William McDonough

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The Stone Age did not end because humans ran out of stones. It ended because it was time for a re-think about how we live.

William McDonough (born 21 February 1951) is an American architect and founding principal of William McDonough + Partners, whose career is focused on designing environmentally sustainable buildings and transforming industrial manufacturing processes, with the twin goals of eliminating pollution and increasing the profits of his clients.

Quotes[edit]

  • The Stone Age did not end because humans ran out of stones. It ended because it was time for a re-think about how we live.
  • If you look at a tree and think of it as a design assignment, it would be like asking you to make something that makes oxygen, sequesters carbon, fixes nitrogen, distills water, provides habitat for hundreds of species, accrues solar energy's fuel, makes complex sugars and food, changes colors with the seasons, creates microclimates, and self-replicates.
    • "William McDonough: Godfather of Green", WNYC Studio 360 (18 March 2008)
  • There's probably 5000 times more solar energy than the humans will ever need. We could cover our highways with solar collectors to make ribbons of energy, and I think that it's really the largest job creation program in the history of the planet that's in front of us. It's a celebration of the abundance of human creativity combined with the abundance of the natural world.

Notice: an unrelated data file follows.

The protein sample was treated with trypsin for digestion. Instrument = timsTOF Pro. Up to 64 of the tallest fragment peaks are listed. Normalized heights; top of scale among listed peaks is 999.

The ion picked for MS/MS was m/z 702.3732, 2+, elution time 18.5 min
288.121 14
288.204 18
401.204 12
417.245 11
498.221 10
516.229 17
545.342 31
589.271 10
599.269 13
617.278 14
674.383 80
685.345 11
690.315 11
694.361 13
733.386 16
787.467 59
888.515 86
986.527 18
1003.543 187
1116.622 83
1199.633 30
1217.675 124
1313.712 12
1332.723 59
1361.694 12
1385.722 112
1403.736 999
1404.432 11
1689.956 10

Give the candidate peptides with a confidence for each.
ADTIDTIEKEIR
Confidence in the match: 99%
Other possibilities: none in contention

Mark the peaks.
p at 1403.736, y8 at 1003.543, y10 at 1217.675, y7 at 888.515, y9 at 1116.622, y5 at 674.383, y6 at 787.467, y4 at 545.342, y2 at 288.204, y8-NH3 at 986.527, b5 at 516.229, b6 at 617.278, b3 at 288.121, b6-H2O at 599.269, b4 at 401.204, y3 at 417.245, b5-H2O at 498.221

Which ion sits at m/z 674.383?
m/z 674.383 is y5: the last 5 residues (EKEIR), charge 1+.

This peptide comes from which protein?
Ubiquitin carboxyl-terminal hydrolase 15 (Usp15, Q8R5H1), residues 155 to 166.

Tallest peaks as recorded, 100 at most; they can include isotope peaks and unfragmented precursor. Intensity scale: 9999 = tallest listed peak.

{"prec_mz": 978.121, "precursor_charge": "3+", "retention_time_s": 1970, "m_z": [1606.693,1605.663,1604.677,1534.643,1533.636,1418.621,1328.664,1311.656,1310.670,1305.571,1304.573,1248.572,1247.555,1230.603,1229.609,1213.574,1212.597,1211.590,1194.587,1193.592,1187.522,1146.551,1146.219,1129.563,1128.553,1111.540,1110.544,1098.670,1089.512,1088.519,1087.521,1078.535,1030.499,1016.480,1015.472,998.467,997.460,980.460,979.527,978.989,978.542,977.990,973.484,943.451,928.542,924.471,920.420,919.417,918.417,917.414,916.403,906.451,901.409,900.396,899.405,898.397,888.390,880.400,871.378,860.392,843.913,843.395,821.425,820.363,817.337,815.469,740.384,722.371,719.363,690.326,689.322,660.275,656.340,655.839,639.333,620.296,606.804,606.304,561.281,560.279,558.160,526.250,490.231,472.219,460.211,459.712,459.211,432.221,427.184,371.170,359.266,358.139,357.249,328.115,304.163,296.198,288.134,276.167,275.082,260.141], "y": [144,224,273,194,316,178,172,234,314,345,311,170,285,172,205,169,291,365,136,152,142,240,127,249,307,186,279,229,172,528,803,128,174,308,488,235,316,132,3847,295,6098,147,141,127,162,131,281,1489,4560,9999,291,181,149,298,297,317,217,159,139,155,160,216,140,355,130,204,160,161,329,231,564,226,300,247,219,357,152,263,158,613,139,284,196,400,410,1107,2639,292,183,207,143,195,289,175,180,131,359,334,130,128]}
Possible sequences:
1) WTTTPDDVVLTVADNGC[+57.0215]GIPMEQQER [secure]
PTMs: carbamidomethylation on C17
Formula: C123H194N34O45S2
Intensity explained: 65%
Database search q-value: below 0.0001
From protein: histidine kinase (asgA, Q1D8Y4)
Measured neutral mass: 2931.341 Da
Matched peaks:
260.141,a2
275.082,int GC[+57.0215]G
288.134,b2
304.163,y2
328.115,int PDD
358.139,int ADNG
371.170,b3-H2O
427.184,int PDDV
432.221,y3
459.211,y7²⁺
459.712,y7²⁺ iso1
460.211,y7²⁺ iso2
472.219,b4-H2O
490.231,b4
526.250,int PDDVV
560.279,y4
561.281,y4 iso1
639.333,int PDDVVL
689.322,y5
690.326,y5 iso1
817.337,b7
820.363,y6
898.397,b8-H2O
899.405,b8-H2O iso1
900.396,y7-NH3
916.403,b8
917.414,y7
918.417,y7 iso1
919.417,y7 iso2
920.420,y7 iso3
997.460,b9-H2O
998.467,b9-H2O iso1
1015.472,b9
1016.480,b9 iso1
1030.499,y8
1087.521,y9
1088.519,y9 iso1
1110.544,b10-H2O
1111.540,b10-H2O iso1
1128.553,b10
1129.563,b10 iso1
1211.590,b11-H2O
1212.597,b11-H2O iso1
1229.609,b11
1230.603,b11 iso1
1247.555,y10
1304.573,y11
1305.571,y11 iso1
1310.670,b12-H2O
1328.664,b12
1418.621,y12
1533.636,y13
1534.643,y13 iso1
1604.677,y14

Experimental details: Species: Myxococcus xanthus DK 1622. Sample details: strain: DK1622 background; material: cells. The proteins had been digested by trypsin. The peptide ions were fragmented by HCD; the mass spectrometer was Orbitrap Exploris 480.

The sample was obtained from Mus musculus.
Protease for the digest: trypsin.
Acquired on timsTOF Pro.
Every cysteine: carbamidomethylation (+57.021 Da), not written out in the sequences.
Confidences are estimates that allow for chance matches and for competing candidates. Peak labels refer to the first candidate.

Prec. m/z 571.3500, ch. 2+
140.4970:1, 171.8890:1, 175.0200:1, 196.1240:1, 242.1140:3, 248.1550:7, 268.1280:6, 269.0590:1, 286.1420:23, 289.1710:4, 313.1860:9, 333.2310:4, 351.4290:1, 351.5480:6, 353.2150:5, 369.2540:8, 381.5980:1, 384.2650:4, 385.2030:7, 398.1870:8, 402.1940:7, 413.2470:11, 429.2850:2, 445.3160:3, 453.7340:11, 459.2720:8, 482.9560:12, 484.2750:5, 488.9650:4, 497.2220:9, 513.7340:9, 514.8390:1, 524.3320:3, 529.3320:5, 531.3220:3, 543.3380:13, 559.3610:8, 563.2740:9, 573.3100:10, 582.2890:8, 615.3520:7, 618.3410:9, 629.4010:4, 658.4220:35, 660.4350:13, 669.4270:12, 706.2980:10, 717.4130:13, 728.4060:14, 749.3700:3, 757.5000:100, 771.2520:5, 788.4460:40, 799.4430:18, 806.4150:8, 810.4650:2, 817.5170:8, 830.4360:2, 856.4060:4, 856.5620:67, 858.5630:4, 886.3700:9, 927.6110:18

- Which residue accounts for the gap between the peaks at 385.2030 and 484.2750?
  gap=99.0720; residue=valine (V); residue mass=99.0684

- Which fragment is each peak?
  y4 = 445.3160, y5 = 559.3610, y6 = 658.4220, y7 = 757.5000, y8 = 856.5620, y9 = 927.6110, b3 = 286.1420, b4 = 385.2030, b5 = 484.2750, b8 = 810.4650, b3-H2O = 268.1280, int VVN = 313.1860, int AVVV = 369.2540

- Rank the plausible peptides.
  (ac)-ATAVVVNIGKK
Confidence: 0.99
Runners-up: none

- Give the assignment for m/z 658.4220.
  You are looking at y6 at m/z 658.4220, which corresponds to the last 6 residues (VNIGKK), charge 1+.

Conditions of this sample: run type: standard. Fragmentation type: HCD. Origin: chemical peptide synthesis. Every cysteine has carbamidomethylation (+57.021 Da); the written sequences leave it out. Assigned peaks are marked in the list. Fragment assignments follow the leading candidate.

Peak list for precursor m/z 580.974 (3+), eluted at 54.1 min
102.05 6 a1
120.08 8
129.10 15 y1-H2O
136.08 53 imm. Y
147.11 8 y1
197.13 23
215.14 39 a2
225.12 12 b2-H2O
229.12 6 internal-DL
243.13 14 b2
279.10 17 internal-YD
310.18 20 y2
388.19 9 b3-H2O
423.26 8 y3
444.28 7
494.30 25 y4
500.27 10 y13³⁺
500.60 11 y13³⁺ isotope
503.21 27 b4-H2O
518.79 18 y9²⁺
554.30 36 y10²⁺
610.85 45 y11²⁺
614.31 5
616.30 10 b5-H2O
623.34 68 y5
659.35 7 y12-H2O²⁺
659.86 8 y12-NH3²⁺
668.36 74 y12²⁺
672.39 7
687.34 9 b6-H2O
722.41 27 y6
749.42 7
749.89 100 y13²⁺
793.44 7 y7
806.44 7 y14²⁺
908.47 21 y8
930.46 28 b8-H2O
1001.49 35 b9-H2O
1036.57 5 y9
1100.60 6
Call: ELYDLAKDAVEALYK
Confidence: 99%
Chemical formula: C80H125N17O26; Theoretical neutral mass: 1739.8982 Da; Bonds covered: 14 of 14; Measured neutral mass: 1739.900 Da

• "William McDonough: Godfather of Green", WNYC Studio 360 (18 March 2008)
  • I can't imagine something being beautiful at this point in history if it's destroying the planet or causing children to get sick. How can anything be beautiful if it's not ecologically intelligent at this point?
    • "William McDonough: Godfather of Green", WNYC Studio 360 (18 March 2008)

Quotes about McDonough[edit]

  • In addition to describing the hopeful, nature-inspired design principles that are making industry both prosperous and sustainable, the book itself is a physical symbol of the changes to come. It is printed on a synthetic "paper," made from plastic resins and inorganic fillers, designed to look and feel like top quality paper while also being waterproof and rugged. And the book can be easily recycled in localities with systems to collect polypropylene, like that in yogurt containers. This "treeless" book points the way toward the day when synthetic books, like many other products, can be used, recycled, and used again without losing any material quality—in cradle-to-cradle cycles.

External links[edit]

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